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Her Scientific Endeavors

               Margaret Cavendish loved not only literature, but science and the          nature of life as well. During the time before the restoration, she          received informal lessons in science from both her husband and her          brother-in-law, Charles. Both men were at the coenter of a group of          "atomists" philosophers including René Descartes, Thomas Hobbes          and Walter Charleton. As a result, Margaret was exposed to their          philosophies, and she was often found openly disagreeing with them.          Yet, Margaret did not start writing about anything overly scientific          until 1652.

               Her scientific beliefs are ones of the world being a unified,          cooperative system, in which dissention causes illness, earthquakes, and          death. Margaret also believed that atoms were closely related to health,          and this could be what stemmed her scientific interest in medecine.          Margaret often treated herself for her ailments, and this self-doctoring          may have led to her sudden death.

               Margaret is well known in the scientific world, not only for her          many contributions to the field, but also for being the first woman to          visit the Royal Society in London. The Royal Society was an          institution and forum for scientific experiments and essays to be          presented to and by its members. Naturally, it was an all-male society,          making Margaret's visit especially unique. It would be 300 years          before another woman would be unvited to attend a Royal Society          meeting.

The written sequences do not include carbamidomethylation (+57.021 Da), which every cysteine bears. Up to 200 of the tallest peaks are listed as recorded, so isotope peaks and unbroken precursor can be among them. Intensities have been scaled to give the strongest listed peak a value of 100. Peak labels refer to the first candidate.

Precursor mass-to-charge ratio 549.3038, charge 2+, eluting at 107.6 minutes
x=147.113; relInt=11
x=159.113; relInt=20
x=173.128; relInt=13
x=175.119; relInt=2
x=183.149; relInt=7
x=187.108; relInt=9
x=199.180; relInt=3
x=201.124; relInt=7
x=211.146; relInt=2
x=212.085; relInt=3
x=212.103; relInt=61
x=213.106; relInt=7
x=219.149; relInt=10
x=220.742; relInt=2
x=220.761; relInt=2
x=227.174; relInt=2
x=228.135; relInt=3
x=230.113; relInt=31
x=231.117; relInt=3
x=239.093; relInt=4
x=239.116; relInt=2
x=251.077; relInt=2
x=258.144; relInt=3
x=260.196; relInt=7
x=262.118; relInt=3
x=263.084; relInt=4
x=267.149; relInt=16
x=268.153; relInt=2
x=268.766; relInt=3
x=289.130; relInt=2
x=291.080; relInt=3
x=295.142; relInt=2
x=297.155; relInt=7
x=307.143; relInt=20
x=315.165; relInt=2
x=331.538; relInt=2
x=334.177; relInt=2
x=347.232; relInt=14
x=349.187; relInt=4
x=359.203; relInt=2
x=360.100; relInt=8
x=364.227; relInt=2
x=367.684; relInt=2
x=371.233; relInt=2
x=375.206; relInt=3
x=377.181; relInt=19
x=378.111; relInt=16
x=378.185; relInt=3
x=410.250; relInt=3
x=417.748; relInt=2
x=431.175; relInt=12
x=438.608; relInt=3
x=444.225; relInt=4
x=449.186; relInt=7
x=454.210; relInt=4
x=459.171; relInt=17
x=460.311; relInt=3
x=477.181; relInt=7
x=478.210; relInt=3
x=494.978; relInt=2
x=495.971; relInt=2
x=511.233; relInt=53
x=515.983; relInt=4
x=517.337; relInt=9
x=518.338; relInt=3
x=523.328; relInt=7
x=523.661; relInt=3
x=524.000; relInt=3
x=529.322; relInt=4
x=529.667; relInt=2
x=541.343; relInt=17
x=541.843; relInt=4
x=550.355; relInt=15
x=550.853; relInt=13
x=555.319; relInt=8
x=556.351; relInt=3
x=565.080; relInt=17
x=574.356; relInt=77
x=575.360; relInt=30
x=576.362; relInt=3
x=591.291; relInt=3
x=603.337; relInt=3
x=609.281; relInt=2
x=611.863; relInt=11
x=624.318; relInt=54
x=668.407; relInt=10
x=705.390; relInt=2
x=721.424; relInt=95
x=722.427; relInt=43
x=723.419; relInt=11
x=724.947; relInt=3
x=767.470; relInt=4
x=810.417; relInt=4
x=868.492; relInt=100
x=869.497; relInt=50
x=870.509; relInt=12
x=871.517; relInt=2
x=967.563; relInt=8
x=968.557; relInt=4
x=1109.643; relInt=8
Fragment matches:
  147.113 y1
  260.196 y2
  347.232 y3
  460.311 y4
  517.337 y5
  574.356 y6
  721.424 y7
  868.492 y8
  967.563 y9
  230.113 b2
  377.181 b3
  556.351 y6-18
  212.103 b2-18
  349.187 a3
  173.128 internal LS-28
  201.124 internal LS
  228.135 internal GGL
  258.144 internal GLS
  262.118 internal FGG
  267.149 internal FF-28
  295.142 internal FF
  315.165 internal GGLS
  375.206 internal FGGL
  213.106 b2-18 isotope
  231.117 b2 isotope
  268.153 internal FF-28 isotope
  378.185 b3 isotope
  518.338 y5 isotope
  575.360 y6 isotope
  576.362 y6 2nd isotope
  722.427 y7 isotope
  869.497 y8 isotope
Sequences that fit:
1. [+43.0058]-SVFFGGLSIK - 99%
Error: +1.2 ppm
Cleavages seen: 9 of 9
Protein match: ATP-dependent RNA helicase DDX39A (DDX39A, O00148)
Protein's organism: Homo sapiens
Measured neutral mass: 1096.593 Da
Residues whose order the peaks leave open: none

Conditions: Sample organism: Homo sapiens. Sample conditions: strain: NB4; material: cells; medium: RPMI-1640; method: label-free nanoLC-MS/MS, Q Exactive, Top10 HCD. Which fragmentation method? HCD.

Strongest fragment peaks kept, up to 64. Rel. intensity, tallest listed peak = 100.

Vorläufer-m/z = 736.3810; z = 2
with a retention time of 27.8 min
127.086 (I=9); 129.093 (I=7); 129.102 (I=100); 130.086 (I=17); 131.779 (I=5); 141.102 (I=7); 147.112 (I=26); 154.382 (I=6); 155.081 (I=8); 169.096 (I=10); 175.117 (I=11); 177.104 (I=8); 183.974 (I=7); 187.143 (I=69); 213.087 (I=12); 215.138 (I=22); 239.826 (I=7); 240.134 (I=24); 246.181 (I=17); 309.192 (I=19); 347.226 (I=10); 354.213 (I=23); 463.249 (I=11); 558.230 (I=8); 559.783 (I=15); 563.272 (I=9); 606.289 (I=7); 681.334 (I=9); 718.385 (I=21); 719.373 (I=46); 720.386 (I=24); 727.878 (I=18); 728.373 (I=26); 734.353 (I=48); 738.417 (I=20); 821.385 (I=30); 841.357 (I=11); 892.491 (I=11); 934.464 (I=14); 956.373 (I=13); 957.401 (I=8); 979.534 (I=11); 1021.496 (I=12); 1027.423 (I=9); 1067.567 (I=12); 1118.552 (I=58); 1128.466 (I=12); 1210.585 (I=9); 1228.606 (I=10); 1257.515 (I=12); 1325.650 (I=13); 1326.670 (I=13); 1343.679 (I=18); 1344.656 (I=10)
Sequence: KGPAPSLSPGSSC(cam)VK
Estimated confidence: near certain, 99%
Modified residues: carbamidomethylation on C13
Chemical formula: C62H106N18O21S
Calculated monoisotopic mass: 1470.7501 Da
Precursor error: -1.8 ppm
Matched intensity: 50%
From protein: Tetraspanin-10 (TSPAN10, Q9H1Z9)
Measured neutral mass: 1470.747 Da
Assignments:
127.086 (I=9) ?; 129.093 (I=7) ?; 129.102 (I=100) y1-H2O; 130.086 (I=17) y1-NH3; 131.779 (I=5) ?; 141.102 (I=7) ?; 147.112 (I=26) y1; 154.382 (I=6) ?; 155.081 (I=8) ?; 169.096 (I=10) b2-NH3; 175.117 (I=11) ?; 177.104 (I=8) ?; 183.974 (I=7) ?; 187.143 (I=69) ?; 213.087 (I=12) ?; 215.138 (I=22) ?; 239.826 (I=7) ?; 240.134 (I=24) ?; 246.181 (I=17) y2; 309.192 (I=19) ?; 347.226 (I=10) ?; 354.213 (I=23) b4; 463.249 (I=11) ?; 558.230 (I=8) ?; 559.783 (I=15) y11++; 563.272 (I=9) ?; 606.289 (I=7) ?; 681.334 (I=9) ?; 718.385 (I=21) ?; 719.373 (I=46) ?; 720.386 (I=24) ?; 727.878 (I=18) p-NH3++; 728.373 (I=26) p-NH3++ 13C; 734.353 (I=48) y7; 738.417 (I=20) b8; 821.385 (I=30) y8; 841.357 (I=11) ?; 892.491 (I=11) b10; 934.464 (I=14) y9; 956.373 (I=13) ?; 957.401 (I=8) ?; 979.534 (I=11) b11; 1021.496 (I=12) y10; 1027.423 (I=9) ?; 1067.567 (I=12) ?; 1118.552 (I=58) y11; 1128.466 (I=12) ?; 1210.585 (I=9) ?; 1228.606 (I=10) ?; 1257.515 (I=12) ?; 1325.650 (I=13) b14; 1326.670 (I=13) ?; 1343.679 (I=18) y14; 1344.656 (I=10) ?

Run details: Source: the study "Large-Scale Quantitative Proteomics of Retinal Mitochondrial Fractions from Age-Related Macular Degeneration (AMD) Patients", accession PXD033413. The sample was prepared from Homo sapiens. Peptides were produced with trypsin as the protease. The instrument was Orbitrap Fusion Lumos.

While she may have been called an oddity or a curiosity for her          love of science, Magaret's atomic theory has been said to be a small but          extremely valuable part of the history of science.

               By sharing her love of science with the people of her time,          Margaret not only became the first female natural philosopher, but she          also opened the door for the many more to come.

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William Cavendish

         Information on this page was compiled          from the following webpages:

Valerie Nigro's Page

Lindsay Della Serra's Page

Worlds of the Renaissance

Seventeenth Century Women Poets